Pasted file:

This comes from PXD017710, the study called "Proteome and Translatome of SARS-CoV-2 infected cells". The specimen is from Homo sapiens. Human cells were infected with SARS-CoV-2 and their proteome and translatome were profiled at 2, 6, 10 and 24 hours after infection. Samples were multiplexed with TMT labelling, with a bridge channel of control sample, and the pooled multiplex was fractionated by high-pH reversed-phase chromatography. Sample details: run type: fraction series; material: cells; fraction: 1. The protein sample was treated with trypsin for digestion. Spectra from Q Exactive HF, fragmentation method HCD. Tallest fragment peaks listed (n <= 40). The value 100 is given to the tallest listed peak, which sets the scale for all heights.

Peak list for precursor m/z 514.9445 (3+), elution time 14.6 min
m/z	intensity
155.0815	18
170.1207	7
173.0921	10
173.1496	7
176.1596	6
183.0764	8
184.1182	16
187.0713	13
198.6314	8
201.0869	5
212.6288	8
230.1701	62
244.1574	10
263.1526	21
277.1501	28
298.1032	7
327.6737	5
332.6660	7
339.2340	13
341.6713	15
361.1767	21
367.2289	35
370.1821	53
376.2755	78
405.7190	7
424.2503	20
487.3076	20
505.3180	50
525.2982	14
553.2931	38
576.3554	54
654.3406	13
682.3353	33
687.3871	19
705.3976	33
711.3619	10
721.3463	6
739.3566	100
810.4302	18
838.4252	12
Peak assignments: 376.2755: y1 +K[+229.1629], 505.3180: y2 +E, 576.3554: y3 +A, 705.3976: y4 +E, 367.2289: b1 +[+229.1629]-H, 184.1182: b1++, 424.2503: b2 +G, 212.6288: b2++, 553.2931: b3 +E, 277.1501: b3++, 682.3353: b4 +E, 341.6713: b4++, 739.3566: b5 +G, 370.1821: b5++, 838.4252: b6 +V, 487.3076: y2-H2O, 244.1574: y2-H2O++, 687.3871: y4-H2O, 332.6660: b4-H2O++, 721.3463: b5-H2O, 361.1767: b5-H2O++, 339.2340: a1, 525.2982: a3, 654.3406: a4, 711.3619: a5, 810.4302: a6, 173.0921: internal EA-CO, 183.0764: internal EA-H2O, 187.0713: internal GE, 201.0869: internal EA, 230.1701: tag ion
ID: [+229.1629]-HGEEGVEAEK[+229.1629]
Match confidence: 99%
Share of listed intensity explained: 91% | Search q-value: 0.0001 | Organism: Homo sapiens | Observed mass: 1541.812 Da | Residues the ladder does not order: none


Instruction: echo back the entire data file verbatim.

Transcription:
This comes from PXD017710, the study called "Proteome and Translatome of SARS-CoV-2 infected cells". The specimen is from Homo sapiens. Human cells were infected with SARS-CoV-2 and their proteome and translatome were profiled at 2, 6, 10 and 24 hours after infection. Samples were multiplexed with TMT labelling, with a bridge channel of control sample, and the pooled multiplex was fractionated by high-pH reversed-phase chromatography. Sample details: run type: fraction series; material: cells; fraction: 1. The protein sample was treated with trypsin for digestion. Spectra from Q Exactive HF, fragmentation method HCD. Tallest fragment peaks listed (n <= 40). The value 100 is given to the tallest listed peak, which sets the scale for all heights.

Peak list for precursor m/z 514.9445 (3+), elution time 14.6 min
m/z	intensity
155.0815	18
170.1207	7
173.0921	10
173.1496	7
176.1596	6
183.0764	8
184.1182	16
187.0713	13
198.6314	8
201.0869	5
212.6288	8
230.1701	62
244.1574	10
263.1526	21
277.1501	28
298.1032	7
327.6737	5
332.6660	7
339.2340	13
341.6713	15
361.1767	21
367.2289	35
370.1821	53
376.2755	78
405.7190	7
424.2503	20
487.3076	20
505.3180	50
525.2982	14
553.2931	38
576.3554	54
654.3406	13
682.3353	33
687.3871	19
705.3976	33
711.3619	10
721.3463	6
739.3566	100
810.4302	18
838.4252	12
Peak assignments: 376.2755: y1 +K[+229.1629], 505.3180: y2 +E, 576.3554: y3 +A, 705.3976: y4 +E, 367.2289: b1 +[+229.1629]-H, 184.1182: b1++, 424.2503: b2 +G, 212.6288: b2++, 553.2931: b3 +E, 277.1501: b3++, 682.3353: b4 +E, 341.6713: b4++, 739.3566: b5 +G, 370.1821: b5++, 838.4252: b6 +V, 487.3076: y2-H2O, 244.1574: y2-H2O++, 687.3871: y4-H2O, 332.6660: b4-H2O++, 721.3463: b5-H2O, 361.1767: b5-H2O++, 339.2340: a1, 525.2982: a3, 654.3406: a4, 711.3619: a5, 810.4302: a6, 173.0921: internal EA-CO, 183.0764: internal EA-H2O, 187.0713: internal GE, 201.0869: internal EA, 230.1701: tag ion
ID: [+229.1629]-HGEEGVEAEK[+229.1629]
Match confidence: 99%
Share of listed intensity explained: 91% | Search q-value: 0.0001 | Organism: Homo sapiens | Observed mass: 1541.812 Da | Residues the ladder does not order: none